5. Pennsylvania has proposed law to require labels on cell phone packaging to inform consumers about possible health consequences. The label would state, “This device emits electromagnetic radiation, exposure to which may cause brain cancer. Users, especially children and pregnant women, should keep this device away from the head and body.” Click here for a copy of the proposed law.

6. San Francisco passed a cell phone warning ordinance requiring that cell phone companies and retailers inform consumers of the Specific Absorption Rates (SAR) for their phones. The SAR is an indication of the amount of RF radiation absorbed by the body from a particular cell phone.

There has been significant industry opposition and a lawsuit against the San Francisco ordinance. This has led to a delay in enforcement of the law as well as current efforts to revise the law to remove the SAR reporting requirement.

Click here for a copy of the ordinance.

Click here for a copy of the lawsuit.

Conclusion:

We make risk-based decisions on limited information all the time. As the public policy debate rages, the real question is how can we use the IARC information to evaluate risk? How should manufacturers, retailers, resellers, employers, schools, public and private sectors and users respond to the potential risk?

We should be mindful of taking the IARC listing and rushing to conclusions of policy or law, but perhaps some practical actions in response to the IARC listing may be prudent:

A. A cell phone user’s level of exposure to RF energy depends on many factors, including:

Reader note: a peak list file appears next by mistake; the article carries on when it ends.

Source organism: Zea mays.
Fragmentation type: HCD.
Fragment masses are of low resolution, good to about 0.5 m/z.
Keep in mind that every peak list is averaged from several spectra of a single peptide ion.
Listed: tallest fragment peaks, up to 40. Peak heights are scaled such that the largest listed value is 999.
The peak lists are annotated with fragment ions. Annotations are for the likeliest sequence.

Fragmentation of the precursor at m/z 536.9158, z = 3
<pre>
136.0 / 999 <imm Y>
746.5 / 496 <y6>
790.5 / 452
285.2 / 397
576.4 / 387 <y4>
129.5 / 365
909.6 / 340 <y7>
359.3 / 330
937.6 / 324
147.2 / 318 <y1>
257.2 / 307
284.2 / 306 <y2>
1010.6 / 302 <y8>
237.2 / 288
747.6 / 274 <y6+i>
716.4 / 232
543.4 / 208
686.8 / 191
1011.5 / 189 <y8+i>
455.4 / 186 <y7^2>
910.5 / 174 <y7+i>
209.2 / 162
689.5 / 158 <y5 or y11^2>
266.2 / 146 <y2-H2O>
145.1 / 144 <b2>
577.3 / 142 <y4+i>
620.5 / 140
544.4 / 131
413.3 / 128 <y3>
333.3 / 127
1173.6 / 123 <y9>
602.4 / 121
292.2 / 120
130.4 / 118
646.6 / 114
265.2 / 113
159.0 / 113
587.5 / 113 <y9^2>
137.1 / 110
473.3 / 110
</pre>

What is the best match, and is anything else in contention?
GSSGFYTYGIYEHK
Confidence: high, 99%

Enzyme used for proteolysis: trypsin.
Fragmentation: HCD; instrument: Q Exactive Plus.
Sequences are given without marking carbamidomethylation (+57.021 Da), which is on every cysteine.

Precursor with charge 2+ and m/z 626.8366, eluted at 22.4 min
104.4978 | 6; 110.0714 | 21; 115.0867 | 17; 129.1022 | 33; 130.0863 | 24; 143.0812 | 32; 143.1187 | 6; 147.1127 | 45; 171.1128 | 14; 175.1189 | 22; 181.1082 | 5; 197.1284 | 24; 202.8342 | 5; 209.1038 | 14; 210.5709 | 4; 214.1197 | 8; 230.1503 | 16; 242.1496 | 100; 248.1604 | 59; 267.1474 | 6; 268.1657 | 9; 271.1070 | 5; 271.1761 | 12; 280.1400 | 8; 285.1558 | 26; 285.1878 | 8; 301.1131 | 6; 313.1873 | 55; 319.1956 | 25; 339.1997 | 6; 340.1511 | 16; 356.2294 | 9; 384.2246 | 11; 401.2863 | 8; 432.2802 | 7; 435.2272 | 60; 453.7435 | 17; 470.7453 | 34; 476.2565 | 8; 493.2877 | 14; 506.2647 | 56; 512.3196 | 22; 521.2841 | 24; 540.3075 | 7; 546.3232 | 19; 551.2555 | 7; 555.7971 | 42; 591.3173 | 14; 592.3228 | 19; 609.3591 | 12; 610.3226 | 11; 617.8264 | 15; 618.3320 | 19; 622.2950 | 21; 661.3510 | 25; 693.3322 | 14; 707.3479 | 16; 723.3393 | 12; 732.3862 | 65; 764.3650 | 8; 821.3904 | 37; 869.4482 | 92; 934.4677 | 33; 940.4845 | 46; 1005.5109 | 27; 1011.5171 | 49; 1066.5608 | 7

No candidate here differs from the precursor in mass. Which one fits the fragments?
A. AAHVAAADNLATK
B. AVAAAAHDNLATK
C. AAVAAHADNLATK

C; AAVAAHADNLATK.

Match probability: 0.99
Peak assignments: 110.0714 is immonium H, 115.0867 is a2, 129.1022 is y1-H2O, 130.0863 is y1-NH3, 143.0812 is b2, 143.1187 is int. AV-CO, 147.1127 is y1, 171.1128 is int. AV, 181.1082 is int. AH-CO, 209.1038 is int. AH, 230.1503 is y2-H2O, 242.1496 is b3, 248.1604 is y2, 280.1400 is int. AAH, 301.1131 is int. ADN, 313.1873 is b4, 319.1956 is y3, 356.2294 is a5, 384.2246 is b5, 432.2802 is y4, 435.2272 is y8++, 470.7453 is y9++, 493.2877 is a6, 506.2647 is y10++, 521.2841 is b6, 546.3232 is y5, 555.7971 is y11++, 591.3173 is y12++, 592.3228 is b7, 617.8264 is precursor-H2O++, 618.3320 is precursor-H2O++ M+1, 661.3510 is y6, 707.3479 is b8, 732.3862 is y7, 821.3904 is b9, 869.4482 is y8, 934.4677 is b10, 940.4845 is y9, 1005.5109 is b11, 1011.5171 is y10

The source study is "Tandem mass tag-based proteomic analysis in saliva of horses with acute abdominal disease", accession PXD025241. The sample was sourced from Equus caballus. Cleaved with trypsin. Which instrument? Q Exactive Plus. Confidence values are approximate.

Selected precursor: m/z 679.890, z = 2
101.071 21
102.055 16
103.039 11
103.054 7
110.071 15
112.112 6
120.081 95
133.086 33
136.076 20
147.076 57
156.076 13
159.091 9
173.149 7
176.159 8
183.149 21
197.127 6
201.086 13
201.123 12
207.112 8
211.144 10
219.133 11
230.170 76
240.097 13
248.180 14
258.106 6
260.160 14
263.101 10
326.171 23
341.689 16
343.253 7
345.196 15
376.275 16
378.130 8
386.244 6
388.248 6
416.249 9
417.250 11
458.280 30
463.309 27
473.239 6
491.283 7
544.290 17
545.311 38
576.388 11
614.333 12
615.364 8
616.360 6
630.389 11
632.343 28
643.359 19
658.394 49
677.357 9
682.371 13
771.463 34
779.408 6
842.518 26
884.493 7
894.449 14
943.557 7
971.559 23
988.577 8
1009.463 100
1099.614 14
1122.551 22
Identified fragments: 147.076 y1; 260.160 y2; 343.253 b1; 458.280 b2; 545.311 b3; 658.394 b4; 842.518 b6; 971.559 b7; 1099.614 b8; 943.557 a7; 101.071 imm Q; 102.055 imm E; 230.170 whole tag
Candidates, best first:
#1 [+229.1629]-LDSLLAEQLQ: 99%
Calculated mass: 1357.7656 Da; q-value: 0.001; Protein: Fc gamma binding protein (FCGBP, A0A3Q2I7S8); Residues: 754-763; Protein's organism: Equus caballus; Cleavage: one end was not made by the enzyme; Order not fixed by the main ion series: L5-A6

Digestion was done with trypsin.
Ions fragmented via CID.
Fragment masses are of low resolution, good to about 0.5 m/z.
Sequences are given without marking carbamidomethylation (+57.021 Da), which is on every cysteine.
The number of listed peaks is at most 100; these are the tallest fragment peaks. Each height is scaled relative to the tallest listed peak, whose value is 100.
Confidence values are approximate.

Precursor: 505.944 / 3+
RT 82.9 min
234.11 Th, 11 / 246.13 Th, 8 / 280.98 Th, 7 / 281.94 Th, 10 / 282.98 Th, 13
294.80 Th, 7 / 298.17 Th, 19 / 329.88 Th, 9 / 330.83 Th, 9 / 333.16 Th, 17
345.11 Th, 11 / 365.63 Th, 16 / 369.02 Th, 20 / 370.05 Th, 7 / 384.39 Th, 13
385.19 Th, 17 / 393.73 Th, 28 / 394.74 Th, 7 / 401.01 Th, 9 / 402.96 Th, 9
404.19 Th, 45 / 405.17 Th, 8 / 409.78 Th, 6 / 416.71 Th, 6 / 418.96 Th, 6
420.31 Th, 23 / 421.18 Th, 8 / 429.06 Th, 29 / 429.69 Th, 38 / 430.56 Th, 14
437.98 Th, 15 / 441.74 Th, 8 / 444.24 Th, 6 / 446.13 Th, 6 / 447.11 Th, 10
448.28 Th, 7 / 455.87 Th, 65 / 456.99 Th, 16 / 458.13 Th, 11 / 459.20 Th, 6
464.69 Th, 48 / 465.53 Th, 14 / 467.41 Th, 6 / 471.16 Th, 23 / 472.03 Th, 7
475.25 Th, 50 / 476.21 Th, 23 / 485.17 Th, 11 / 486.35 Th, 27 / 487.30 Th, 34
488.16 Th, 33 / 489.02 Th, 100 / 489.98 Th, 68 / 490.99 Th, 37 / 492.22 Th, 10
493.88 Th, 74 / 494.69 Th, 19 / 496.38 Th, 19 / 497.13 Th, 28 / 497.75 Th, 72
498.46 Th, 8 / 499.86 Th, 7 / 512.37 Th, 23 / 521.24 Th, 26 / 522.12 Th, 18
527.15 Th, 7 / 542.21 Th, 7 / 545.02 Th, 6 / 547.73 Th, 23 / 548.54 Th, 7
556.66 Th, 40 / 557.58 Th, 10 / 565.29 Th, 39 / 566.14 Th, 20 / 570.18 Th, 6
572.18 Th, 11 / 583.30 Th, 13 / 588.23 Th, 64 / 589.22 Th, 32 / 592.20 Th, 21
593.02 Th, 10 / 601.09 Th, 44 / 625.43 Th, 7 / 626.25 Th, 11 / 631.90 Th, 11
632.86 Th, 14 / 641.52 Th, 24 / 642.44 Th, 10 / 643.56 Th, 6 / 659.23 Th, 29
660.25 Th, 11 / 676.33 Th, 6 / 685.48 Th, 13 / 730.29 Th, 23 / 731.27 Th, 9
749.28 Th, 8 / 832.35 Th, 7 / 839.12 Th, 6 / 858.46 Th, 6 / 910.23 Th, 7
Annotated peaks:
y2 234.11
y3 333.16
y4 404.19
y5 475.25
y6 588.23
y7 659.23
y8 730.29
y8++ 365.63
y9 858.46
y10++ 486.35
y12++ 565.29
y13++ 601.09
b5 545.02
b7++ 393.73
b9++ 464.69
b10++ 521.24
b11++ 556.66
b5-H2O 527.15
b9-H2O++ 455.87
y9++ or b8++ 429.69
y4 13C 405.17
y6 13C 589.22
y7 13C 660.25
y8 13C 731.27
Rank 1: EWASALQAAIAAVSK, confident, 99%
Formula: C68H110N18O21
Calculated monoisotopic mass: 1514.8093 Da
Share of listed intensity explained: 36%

The number and length of calls. The distance from the cell phone. The quality of the cellular transmission. The size and energy capacity of the handset.

Therefore, minimize the source of possible exposure. Keep the cell phone away from the head. Use the hand’s free mode or connect through external speakers when possible.

B. If using a cell phone near the ear, follow the manufacturer’s recommended safe use distances.

C. Consider using text and voice recognition communication options that are built into many phones.

D. Consider use of power saving functions and limit combined operation with Wi-Fi, navigation and phone resources all on at the same time.

E. The FCC certifies cell phones prior to their approval for sale. Check cell phone radiation emission levels (SAR) with on-line resources, which can be found by clicking here and here .

While conclusions about the nexus between cell phones, health risks and legal risks may be years away, cell phone manufacturers, retailers, resellers, employers, schools, public and private sectors and users may want to follow Ben Franklin’s sage advice: An ounce of prevention is worth a pound of cure.